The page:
Sunday, June 19, 2005

Are You From Dixie?

(ARE YOU FROM DIXIE? was the first really good old country compilation that I ever bought. It's out of print so I'm going to be posting the whole thing this week. I'm also putting Billy Altman's great liner notes too. Thanks Billy! You did a great job, where's volume two?)

Are You From Dixie?
Great country brother teams of the 1930’s
By Bill Altman

Throughout its better than sixty-year recorded history, one of the mainstay of the country music tradition has been the sound of the family coming together in song. Be it the Carter’s of the 1920’s or the Judds of the 1980’s, we hear in the voices and instruments of the performing family a dual celebration – the intimate joy of sharing the means the musical creation, and the prideful carrying forth of the generational legacy that has nurtured that creation.

Perhaps nowhere is this double sense of celebration more strikingly evident than in that most basic of family musical units, the duet – two voices wrapped in harmony, two instruments rhythmically intertwined. And certainly in no place and at no time was the country duet ever more prominent than in the Southeastern United States in the 1930’s. Spurred on at the close of the previous decade by both the national recording success of the Carter Family and Jimmie Rodgers as well as the enormous rise in the demand for live radio performers, countless numbers of home trained brother teams who previously never envisioned themselves as anything than, at best, local celebrities suddenly found themselves before far-ranging broadcast and recording microphones eager to transmit their music to equally eager audiences. Some like Alabama’s Delmore Brothers, would quickly rise to widespread prominence: others, like the Dixon Brothers of South Carolina, would find their regional popularity primarily a gratifying respite from lifelong jobs as mill workers. Some, like Bill & Earl Bolick of North Carolina, soothed and delighted their listeners with nostalgic tales of home and hearth, while others, like Tennessee’s Allen Brothers, shocked and delighted them with risqué pictures from life’s other side. But wherever they came from, and wherever their paths eventually led, all of them contributed, in some special fashion, to the wellspring that would ultimately be known as modern country music. It is toward a deeper understanding of the components of that wellspring, as well as to showcase some extraordinary American music, that ARE YOU FROM DIXIE?, a collection of songs from six seminal 1930’s brother teams is presented.

While the Allen Brothers, Austin and Lee, hailed from Suwanee, Franklin County, Tennessee, they were usually referred to as “the Chattanooga Boys” in recognition of the city some 25 miles west of Suwanee where they found themselves throughout most of their rollicking career. Interested in music literally from infancy – Austin began toying with his mother’s fiddle as soon as he was old enough to clutch a bow, while Lee was taking piano lessons by age three – they eventually settled on guitar (Lee) and banjo (Austin) by the early Twenties, when they left home together to try their luck as entertainers. Over the next ten years, the Allens crisscrossed the Southeast with a collection of spirited – and sometimes “naughty” – tunes, performed in a rambunctious style that linked the sound of pre-World War I minstrel music to the more modern leanings of blues and barrelhouse jazz. The Allens made their recording debut in 1927, but left their original label after that company issued one of their records in its “race” catalogue rather than in its white-oriented “hillbilly” series. The Allens angrily initiated a lawsuit (eventually dropped) and promptly signed with RCA Victor, where they recorded fifty-seven songs from 1928 to 1932. They stopped performing together in 1934; Austin moved to New York, where he found work as a radio announcer and singing bartender; Lee remained in Tennessee and became an electrician.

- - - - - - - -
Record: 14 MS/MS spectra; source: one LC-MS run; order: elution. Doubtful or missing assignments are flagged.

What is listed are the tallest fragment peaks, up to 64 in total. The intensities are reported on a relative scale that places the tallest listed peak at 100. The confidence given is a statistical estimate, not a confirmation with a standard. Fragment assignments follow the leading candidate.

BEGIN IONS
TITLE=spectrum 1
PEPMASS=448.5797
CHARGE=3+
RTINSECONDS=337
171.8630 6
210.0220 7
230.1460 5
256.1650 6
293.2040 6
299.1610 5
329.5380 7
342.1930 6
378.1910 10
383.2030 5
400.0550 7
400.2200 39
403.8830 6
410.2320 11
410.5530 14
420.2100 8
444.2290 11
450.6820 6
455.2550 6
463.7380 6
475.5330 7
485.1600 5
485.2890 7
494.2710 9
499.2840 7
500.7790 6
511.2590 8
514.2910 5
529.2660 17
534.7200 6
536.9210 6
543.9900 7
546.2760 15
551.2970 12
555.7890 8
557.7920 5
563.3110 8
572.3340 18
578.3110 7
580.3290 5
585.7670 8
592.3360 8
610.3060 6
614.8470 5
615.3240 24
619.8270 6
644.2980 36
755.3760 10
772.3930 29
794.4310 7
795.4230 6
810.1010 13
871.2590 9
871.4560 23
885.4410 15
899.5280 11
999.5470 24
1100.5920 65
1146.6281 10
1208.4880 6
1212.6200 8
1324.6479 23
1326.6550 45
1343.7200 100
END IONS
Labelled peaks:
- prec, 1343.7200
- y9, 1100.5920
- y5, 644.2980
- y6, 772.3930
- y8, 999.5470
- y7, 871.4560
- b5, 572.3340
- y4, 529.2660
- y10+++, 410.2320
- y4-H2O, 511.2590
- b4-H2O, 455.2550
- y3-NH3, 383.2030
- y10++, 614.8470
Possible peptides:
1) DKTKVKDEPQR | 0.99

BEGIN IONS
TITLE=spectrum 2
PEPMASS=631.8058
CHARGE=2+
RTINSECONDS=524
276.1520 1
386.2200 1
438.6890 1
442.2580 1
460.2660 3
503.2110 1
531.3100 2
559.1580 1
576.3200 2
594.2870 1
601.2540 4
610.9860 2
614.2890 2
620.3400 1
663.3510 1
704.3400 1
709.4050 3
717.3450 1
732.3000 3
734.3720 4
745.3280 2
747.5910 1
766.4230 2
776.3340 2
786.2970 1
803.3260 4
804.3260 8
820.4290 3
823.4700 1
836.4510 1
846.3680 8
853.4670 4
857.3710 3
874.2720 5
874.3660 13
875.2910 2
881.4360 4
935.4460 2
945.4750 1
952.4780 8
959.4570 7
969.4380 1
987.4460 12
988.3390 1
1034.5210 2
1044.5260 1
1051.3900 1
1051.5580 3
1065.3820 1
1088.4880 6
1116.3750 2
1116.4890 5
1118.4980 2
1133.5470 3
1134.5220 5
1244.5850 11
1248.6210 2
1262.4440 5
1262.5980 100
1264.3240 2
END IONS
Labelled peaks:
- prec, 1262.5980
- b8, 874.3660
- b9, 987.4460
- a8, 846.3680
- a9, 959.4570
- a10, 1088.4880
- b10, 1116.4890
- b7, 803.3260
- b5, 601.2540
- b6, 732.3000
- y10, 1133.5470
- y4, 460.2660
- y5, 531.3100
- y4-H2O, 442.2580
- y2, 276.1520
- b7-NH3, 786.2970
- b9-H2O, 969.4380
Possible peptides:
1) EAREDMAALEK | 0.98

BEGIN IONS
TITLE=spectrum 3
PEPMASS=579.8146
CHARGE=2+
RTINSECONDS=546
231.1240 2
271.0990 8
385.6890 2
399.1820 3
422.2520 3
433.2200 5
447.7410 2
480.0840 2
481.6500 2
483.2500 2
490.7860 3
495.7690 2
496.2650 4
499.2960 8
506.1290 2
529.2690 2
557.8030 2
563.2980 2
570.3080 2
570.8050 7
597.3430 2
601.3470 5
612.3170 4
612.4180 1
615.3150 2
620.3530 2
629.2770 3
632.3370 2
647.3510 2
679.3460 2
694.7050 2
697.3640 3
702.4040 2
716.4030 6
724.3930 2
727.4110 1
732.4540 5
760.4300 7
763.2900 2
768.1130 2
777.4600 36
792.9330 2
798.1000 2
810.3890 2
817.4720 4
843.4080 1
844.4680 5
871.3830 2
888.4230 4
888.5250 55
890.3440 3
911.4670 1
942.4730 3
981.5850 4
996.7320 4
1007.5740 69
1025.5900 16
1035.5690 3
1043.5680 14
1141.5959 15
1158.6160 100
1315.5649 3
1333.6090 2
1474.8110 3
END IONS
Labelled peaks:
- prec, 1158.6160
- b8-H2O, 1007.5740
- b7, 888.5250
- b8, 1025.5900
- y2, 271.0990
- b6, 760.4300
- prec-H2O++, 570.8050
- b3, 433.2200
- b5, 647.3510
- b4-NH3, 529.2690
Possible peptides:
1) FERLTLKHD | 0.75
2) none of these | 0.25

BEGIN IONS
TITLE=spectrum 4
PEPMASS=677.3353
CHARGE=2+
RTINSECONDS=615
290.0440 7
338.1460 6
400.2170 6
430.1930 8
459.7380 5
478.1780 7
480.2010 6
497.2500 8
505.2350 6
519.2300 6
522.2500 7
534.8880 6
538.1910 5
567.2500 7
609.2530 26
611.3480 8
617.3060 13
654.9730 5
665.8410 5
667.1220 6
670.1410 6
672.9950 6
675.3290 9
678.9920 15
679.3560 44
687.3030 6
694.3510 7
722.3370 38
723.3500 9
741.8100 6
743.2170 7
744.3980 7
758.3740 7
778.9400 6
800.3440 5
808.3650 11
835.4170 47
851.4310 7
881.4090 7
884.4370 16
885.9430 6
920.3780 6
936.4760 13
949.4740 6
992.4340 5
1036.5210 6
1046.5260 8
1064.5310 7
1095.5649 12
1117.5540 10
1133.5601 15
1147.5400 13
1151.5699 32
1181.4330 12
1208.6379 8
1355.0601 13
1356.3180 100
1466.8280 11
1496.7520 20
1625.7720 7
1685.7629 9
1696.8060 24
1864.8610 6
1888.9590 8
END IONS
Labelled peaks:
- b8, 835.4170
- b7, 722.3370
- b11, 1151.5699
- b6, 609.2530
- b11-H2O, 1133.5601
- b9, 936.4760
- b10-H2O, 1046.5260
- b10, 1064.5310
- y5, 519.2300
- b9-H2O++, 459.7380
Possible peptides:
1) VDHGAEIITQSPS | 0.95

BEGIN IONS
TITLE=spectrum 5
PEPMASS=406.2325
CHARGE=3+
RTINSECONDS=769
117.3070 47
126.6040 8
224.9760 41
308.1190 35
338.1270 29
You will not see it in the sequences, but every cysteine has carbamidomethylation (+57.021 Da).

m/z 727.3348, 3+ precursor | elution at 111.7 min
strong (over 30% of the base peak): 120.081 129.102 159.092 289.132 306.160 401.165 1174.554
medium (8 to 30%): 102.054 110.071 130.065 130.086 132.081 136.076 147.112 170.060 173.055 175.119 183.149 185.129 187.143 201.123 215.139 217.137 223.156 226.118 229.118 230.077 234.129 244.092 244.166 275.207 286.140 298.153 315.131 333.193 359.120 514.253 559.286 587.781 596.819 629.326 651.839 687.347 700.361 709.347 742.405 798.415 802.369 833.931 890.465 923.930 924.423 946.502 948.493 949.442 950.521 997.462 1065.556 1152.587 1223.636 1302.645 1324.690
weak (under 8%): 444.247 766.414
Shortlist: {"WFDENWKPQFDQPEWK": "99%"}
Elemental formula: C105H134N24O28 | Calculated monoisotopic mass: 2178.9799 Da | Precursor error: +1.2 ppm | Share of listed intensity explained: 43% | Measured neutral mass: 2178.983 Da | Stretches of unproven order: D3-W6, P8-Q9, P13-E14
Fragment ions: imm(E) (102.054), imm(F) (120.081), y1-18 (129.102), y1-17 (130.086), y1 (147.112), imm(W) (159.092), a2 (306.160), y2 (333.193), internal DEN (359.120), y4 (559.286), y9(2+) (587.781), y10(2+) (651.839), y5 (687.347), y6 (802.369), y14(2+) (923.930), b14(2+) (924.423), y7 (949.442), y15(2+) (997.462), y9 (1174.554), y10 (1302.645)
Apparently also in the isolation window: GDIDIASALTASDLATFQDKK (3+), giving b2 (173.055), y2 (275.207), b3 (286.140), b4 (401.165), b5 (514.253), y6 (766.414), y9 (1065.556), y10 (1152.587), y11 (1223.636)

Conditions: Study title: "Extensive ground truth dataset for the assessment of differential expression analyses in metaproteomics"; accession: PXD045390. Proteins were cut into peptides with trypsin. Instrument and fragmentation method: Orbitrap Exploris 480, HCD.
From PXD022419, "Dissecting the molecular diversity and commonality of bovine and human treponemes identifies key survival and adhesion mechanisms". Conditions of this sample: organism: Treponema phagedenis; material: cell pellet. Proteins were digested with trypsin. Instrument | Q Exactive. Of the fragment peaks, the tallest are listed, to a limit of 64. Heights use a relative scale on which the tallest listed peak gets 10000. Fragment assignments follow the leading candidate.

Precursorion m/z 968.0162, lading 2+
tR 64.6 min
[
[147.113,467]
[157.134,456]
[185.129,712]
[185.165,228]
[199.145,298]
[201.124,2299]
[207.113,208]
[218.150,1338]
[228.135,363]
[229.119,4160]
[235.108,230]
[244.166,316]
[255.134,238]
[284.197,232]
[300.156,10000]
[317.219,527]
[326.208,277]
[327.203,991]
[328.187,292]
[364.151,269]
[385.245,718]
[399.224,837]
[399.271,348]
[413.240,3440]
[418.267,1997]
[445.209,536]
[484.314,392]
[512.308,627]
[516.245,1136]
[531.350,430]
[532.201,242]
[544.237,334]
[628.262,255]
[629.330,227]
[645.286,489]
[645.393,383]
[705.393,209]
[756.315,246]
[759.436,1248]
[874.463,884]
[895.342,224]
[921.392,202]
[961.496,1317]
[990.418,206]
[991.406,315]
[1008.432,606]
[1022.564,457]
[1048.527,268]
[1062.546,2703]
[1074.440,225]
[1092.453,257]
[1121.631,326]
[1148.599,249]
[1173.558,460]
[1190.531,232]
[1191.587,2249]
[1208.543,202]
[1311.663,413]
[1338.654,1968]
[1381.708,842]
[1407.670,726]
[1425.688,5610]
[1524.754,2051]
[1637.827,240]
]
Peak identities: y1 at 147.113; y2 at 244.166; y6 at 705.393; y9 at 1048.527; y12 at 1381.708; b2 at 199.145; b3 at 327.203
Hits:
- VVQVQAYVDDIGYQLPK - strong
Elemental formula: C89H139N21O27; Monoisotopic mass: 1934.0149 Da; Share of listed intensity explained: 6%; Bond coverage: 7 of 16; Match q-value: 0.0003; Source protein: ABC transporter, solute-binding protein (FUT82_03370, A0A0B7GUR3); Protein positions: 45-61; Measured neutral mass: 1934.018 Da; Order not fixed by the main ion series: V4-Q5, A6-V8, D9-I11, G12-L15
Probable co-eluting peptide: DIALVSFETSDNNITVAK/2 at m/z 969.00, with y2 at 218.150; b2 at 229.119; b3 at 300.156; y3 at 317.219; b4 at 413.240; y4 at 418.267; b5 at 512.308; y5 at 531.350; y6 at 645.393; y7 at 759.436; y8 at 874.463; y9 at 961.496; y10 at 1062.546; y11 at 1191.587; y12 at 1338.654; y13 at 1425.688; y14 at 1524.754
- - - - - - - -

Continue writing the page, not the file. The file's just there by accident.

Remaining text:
Much of the Allen Brothers’ material dealt with carousing – a morally loose lifestyle that usually courted danger and trouble, and one that Allens characteristically depicted with devilish carefree glee. “Jake Walk Blues” a song whose title derived from the debilitating physical condition caused by drinking bad Jamaican Ginger, or “Jake” that was smuggled into the U.S. during prohibition, became a topical hit for the duo in 1930, and features the Allen’s trademark sound – Austin’s grinning lead vocals and jaunty tenor banjo, and Lee’s syncopated guitar and remarkable kazoo. (The younger Allen’s skillful manipulation of this most humble of instruments is showcased neatly on the infectious “Roll Down The Line”) As for the Allen’s most famous song, “A New Salty Dog,” suffice to say that a certain car manufacturer probably wasn’t thrilled to hear lines like “I got a gal, she’s raised in the sticks/she does her lovin’ in a Packard ’26,” and that the verse “I got a gal, she looks so bum/but she’s got more ways to lovin’ than Wrigley’s got gum” certainly didn’t endear the Chattanooga Boys to the purveyors of Doublemint. Then again, after the hundreds of covers of this classic over the years, one could certainly agree that no publicity is bad publicity.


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